New York Times Lies to Readers About Student Loan Debt (and Yes, the Lie Helps Trump)

April 04, 2024

The New York Times is apparently finding it difficult to be honest with its readers about the burden of student loan debt. It ran a major column telling readers that the burden of student loan debt is discouraging young people from becoming priests or nuns.

The whole premise of this column rests on a lie, that student debt should be a major burden to people interested in pursuing low-paying careers that might serve a higher purpose. The reason this is a lie is that income-driven repayment plan that President Biden put in place should allow people working in low-paying occupations to face little or no burden from their student debt.

Under this plan, a single person (presumably the relevant category for nuns and priests) would have to pay zero if their annual income is less than $32,800 a year. If it is $40,000 they would owe $720 a year and at $50,000 they would have to pay $1,700 a year. This hardly seems like a crushing burden for someone who wants to devote their life to pursuing religious ends.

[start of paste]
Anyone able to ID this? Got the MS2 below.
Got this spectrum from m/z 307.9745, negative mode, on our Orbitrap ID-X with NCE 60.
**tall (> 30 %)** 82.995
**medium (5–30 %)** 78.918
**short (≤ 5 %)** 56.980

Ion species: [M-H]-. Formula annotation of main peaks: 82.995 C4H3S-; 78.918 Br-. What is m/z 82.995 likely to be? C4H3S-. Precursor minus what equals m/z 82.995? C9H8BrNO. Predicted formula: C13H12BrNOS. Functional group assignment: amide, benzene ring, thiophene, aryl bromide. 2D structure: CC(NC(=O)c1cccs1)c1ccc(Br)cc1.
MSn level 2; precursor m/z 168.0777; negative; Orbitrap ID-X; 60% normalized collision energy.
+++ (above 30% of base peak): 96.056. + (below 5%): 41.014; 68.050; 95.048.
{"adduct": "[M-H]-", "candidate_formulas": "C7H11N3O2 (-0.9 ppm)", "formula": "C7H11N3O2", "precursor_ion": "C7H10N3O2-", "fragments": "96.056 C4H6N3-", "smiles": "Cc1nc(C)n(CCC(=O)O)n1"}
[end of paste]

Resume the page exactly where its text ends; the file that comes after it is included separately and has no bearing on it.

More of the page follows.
This is not the first time the NYT has run a piece on student loan debt that completely ignored Biden’s income-driven repayment plan. Back in January it had a lengthy piece on how student loan debt was making college a bad deal for many people that never once mentioned Biden’s plan.

It is kind of astounding that people could be writing on this important topic, for the country’s leading newspaper, who apparently know nothing about the debt burden students would face under current law. It would be very unfortunate if people made decisions on colleges and careers based on the information they’re getting from these pieces.

In addition to confusing people on their options for dealing with debt, this is also a major political issue. Since tens of millions of people have student loan debt, the existence of a repayment option that minimizes their burden is likely to be a big deal for them in how they view the political parties.

Not only did President Biden put this new income-driven plan in place (it makes earlier plans from Clinton and Obama more generous), 11 Republican state attorneys general are suing to have the courts declare the plan illegal. It is very likely that if Trump wins the election, he will end this income-driven repayment plan.

Voters should know the implications for their student loan debt burden when they go to vote this fall. Readers of the New York Times would not.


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